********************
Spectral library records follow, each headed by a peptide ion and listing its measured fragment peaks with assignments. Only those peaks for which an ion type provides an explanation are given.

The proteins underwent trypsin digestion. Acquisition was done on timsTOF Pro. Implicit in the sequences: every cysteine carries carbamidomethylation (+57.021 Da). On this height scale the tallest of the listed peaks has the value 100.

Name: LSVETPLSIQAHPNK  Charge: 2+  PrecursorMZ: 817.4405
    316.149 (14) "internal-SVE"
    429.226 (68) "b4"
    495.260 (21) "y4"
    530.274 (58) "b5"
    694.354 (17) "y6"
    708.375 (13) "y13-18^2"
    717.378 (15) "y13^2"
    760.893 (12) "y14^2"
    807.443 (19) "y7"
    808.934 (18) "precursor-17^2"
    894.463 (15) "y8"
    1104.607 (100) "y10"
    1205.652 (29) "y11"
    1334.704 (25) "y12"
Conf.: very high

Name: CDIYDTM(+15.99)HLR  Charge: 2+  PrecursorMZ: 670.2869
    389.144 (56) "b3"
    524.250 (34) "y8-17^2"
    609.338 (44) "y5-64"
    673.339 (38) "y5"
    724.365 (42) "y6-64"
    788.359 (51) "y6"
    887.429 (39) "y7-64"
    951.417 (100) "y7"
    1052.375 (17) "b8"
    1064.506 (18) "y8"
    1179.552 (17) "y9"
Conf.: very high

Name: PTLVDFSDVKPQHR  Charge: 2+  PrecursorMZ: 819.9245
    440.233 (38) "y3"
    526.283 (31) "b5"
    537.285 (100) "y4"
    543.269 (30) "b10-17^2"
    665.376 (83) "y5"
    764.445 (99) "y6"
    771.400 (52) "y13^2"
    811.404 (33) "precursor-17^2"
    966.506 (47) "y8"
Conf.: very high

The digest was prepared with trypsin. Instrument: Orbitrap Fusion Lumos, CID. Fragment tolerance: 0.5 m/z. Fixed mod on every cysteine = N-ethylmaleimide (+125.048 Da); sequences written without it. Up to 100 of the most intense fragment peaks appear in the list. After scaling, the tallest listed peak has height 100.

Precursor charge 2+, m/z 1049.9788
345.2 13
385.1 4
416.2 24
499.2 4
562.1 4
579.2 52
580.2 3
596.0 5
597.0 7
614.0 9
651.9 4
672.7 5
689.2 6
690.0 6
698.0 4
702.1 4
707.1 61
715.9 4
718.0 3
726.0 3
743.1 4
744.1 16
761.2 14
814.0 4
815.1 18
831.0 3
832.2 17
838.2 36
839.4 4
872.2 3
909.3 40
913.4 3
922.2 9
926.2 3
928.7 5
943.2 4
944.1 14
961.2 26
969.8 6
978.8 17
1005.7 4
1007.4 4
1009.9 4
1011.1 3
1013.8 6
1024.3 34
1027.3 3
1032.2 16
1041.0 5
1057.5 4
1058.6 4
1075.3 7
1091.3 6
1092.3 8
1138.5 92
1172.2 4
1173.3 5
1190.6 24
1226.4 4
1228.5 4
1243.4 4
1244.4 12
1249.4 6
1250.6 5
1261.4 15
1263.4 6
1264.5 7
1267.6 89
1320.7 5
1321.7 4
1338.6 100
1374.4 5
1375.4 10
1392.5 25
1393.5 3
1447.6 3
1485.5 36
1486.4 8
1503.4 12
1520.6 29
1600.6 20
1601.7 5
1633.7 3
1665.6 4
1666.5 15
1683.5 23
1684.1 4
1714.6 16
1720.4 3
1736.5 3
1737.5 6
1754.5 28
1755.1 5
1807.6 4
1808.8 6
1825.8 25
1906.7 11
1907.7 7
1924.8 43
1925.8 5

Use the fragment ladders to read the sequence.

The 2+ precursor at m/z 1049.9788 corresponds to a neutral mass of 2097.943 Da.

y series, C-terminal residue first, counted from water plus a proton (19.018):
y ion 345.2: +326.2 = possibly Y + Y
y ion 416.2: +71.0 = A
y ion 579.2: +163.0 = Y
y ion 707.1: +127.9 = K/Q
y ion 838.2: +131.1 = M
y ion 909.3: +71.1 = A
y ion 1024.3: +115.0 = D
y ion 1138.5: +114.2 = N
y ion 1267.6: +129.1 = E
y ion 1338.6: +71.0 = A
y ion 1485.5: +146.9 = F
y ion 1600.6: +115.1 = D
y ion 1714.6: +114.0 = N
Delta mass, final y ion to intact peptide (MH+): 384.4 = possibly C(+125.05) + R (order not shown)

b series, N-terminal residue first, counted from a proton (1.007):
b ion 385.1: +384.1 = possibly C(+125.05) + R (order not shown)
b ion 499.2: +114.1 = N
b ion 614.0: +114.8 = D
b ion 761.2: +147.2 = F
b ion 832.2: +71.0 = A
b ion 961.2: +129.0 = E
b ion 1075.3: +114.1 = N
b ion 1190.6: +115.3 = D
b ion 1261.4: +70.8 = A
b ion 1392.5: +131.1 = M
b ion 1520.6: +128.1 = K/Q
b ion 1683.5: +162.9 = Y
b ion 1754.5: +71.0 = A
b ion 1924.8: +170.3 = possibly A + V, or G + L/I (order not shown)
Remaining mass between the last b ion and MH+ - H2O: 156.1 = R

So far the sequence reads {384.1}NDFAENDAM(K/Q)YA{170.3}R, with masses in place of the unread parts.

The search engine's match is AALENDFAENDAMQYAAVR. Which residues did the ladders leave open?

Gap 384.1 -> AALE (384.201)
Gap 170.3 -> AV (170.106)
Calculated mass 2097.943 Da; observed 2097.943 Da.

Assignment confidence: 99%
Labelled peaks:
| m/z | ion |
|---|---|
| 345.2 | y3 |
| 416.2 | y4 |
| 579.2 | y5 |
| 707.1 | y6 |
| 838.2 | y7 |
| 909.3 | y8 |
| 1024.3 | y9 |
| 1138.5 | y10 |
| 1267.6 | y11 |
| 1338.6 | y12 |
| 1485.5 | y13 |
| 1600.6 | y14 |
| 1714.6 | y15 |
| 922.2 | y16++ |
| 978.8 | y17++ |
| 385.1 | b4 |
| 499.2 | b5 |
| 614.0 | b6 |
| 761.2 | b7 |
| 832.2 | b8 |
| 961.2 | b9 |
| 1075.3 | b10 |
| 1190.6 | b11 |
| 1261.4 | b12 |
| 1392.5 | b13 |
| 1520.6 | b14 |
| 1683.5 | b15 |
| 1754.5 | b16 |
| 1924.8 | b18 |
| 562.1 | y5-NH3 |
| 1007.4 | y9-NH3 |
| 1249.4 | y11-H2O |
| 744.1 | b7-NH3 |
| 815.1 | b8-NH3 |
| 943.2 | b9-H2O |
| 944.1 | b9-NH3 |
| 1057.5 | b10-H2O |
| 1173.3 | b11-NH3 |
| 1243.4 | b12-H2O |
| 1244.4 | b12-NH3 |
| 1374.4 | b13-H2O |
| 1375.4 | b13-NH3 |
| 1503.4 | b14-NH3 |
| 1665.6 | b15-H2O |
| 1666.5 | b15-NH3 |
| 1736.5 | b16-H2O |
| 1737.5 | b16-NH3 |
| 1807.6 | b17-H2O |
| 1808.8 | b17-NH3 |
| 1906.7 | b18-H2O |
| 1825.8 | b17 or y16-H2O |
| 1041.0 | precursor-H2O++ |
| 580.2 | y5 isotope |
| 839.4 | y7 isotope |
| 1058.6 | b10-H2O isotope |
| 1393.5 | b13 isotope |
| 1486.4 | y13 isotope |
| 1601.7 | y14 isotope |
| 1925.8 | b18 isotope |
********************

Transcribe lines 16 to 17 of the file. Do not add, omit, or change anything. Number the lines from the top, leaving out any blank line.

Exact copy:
    1205.652 (29) "y11"
    1334.704 (25) "y12"